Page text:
(Devils Advocate position)
GOVERNMENT OF BELIZE ADMITS FAILURE TO PROVIDE AND CONTROL GOVERNMENT SERVICES WITH THE APPOINTMENT OF AN OMBUDSMAN!
After 40 years of home rule, self government and independence, the crowd in Belmopan the capital of the small country of Belize have finally thrown in the towel. They cannot control the civil service, nor give the six district towns and estimated 500 villages, government services.
Abuse by the police of human rights and violations of law and procedures is so common, that only in the case of exceptions when it occurs to foreigners does the press print anything on police abuse.
After 40 years, basic government services still do not exist in most Belizean communities. You cannot get a drivers license, a passport, or many other such common government services in most communities, or a telephone, safe drinking water, or electricity in too many cases.
It isn't for debate, or ability to provide such things; it is the tangled power politics and African style city-state politics that are the basic problems. It isn't for lack of good governing examples, there are a number of cooperatives and associations that provide examples of successful participatory democracy throughout the nation of Belize.
The political parties are the main problem and culprit with this sad state of affairs. They refuse to let participatory democracy flourish. National party power politics is centered in only one of six district towns. The old port and ancient one- time capital of the old British colony. Through the concentration of population and population centered voter systems; enclosed in a single layer pyramid hieracheal political structure; political power is concentrated in this old port. The policy over the last 40 years by both major political parties has been to consolidate and concentrate the majority of development and investment in the old port, for control of power voting blocs and through these, control of the Treasury, taxes and credit worthiness of Belize to make foreign loans to support their political lifetime career lifestyles. Like Africa, this is creating a megapolis city-state, accompanied with shanty towns and a permanent increasing poverty disenfranchised class, with no dignity, or hope of any. Yet, it didn't have to be this way. The country has a small population and lots of good land for farming and self subsistance agriculture. Belizeans are land rich. They may be poor, but can be poor with dignity, food, a roof over their heads and a piece of land.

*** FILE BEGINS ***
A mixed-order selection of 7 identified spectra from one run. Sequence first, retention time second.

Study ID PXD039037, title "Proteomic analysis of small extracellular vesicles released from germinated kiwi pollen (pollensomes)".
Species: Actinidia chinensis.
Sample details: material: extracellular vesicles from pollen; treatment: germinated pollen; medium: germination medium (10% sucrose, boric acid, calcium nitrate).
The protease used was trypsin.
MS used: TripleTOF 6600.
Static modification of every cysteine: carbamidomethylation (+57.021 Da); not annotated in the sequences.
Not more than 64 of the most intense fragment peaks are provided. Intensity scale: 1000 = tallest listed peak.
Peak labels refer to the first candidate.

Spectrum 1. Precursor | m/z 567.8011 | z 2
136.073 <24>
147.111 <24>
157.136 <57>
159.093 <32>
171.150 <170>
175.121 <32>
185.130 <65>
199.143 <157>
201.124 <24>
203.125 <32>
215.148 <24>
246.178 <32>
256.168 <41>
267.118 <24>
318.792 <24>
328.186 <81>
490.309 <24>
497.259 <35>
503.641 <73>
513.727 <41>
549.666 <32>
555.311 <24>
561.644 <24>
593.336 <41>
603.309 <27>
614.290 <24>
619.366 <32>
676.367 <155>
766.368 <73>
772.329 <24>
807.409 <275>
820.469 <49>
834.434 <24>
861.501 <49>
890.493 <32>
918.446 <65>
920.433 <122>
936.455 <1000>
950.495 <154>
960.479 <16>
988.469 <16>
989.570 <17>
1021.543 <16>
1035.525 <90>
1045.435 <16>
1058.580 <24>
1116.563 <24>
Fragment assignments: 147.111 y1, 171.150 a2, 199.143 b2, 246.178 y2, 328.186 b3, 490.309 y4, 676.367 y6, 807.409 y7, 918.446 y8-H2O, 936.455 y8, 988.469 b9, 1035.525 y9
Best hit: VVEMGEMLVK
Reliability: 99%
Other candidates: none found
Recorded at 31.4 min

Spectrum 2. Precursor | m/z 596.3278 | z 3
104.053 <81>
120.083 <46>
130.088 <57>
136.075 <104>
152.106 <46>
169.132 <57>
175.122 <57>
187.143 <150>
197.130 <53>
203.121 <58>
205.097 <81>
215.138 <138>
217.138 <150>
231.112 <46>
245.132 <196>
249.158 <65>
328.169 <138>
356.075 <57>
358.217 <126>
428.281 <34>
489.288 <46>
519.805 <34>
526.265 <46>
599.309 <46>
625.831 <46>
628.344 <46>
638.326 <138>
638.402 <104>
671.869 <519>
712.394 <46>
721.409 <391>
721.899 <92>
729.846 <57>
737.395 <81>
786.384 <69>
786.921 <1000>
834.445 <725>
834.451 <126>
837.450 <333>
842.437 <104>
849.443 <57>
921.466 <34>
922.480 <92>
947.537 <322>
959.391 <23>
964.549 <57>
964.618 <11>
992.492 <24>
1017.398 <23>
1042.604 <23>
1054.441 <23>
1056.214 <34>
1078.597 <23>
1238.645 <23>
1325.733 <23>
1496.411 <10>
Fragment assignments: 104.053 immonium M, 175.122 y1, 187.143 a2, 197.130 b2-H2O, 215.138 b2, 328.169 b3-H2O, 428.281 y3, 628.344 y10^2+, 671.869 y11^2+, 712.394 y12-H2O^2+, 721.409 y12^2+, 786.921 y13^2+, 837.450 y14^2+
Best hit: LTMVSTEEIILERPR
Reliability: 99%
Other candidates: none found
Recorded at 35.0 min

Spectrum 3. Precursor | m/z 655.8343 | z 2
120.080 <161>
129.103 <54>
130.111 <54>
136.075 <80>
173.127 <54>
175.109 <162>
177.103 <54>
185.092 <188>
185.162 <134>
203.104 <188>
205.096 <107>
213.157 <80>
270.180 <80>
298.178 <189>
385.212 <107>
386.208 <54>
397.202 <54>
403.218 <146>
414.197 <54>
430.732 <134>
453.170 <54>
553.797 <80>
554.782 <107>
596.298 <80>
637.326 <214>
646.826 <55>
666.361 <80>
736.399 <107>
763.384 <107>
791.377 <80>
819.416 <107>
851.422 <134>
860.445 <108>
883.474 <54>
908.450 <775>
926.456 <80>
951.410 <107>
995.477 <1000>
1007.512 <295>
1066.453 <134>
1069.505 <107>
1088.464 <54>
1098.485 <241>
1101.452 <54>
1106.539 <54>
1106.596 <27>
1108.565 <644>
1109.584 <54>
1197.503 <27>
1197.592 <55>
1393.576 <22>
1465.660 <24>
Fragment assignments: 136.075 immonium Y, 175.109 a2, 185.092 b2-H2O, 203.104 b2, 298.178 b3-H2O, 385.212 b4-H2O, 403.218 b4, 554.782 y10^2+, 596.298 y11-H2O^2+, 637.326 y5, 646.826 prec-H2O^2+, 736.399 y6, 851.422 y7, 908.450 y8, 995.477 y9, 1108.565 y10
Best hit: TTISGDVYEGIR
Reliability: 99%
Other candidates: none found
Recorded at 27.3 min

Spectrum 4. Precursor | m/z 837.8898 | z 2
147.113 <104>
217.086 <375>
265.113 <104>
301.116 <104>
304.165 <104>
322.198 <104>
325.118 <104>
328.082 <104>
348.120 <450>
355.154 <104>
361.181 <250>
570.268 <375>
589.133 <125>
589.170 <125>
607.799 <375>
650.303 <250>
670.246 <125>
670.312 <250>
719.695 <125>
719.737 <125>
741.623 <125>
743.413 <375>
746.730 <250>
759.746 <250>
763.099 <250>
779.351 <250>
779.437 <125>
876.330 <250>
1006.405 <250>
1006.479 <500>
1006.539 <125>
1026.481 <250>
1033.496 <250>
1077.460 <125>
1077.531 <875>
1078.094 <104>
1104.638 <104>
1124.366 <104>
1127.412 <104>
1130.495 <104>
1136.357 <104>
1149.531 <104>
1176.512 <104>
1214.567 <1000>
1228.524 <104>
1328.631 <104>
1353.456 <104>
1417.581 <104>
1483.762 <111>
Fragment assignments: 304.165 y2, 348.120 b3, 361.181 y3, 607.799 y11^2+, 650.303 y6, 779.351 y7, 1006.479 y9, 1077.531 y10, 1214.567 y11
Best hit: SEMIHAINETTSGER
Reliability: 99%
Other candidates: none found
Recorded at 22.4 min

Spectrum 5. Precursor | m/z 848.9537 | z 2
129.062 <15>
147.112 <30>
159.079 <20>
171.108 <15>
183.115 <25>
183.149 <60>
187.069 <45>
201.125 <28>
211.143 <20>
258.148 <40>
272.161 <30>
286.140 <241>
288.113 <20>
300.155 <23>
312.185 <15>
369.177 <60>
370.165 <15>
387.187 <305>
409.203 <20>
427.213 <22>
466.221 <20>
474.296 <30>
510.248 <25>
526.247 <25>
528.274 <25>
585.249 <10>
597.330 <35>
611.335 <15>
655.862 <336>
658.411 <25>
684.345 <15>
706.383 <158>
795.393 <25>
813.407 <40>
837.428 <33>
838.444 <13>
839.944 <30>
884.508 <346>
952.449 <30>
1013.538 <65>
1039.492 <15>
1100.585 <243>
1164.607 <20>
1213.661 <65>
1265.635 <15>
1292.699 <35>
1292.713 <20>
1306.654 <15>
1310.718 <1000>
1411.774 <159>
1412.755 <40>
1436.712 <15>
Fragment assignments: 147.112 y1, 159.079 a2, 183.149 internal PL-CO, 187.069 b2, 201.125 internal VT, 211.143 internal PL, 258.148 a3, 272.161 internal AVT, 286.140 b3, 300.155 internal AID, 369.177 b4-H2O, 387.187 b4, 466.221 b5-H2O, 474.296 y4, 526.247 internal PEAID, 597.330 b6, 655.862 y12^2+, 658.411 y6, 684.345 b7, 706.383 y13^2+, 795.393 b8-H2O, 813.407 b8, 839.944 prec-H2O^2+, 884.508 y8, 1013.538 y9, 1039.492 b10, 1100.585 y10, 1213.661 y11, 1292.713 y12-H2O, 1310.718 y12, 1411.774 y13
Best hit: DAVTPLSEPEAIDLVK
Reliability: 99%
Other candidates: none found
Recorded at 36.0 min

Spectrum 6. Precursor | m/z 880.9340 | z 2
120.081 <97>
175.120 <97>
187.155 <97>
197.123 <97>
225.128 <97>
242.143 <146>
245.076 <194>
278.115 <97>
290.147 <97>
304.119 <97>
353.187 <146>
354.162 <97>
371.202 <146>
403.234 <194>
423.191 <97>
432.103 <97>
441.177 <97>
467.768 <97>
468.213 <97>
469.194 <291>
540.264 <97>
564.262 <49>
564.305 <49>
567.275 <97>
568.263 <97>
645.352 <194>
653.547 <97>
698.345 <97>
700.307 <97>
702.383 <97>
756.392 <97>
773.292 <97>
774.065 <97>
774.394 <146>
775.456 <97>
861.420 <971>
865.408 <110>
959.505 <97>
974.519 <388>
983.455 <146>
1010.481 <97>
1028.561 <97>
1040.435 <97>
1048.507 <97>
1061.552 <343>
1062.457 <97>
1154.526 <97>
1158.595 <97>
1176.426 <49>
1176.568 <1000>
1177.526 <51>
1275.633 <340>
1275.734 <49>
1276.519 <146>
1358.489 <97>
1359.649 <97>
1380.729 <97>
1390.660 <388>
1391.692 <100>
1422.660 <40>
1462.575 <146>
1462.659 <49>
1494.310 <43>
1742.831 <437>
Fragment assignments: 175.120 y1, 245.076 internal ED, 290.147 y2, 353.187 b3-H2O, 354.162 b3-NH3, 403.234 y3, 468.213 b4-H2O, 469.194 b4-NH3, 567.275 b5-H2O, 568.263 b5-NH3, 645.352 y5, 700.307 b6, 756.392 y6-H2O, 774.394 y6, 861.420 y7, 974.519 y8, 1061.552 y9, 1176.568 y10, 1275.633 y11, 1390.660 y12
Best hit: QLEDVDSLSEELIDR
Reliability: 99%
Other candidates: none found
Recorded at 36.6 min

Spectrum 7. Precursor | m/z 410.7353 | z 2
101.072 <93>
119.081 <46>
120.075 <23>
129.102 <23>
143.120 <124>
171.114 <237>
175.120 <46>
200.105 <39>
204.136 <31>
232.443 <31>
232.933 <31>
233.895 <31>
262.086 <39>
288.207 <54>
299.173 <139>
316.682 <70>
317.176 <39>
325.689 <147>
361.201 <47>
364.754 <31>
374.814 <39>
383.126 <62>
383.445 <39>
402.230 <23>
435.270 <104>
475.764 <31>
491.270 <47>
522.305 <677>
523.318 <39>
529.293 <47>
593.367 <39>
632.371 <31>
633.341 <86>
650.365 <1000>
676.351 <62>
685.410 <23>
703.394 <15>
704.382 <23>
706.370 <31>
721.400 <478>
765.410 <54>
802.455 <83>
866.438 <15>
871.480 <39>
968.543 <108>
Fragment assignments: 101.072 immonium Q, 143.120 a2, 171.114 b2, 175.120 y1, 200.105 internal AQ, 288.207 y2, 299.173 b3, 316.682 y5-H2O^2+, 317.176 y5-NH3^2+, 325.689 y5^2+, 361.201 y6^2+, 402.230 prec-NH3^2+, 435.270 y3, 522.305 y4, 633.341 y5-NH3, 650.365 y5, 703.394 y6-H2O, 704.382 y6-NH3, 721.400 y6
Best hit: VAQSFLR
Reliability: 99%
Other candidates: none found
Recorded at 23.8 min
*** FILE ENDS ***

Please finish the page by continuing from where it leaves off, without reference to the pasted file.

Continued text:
Unable to handle, or control the civil service and unwilling to let go the reins of power and share power with the six districts in local government multiple layers, accompanied by standard democratic checks and balances; the political parties have selfishly kept policy making, political power and the dictatorial system tightly held in the hands of an elite half dozen, who control the winning political party apparatus in the old colonial port town.